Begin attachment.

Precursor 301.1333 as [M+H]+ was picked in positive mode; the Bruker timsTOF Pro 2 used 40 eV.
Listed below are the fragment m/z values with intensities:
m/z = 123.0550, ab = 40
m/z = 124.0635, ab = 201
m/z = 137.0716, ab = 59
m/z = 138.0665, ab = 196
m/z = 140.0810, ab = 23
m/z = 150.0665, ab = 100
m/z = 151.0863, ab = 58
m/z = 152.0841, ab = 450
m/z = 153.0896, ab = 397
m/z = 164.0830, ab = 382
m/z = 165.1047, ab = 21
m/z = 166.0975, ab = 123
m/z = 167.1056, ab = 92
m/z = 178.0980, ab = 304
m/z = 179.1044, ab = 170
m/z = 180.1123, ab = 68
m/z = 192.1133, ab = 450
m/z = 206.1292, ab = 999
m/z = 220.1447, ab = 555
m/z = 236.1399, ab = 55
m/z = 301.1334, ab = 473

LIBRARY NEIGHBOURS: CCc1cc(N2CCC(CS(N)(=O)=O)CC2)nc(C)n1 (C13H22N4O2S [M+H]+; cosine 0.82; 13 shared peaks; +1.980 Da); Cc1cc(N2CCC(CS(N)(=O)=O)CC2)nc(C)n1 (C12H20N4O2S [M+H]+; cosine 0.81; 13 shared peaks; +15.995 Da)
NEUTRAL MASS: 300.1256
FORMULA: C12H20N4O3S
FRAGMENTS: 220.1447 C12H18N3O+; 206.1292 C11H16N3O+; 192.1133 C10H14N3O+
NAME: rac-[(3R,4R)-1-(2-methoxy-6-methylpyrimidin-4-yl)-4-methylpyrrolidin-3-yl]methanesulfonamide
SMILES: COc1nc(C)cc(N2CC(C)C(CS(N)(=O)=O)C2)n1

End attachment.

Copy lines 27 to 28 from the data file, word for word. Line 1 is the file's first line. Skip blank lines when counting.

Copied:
FRAGMENTS: 220.1447 C12H18N3O+; 206.1292 C11H16N3O+; 192.1133 C10H14N3O+
NAME: rac-[(3R,4R)-1-(2-methoxy-6-methylpyrimidin-4-yl)-4-methylpyrrolidin-3-yl]methanesulfonamide